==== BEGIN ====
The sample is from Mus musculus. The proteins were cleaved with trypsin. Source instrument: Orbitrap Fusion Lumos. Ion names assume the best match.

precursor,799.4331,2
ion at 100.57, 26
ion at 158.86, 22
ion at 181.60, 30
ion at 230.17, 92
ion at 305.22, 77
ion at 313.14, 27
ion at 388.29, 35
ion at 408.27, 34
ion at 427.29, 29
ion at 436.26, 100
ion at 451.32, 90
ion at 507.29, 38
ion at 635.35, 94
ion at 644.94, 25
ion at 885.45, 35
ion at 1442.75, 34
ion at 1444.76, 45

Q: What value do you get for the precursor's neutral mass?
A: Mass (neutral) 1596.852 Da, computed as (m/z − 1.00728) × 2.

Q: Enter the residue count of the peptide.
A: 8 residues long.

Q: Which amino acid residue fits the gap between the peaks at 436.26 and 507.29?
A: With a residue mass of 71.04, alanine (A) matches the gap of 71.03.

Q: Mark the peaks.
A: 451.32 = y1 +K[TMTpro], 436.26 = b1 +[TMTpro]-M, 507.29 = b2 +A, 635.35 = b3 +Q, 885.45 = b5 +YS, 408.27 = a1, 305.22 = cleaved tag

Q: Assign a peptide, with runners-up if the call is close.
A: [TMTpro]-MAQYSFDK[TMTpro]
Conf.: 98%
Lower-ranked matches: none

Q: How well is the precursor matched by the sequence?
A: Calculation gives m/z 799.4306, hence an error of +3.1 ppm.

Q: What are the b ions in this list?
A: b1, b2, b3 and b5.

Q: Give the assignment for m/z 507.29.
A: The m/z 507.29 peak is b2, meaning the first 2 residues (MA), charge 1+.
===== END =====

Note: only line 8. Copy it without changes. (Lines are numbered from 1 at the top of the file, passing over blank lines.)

ion at 313.14, 27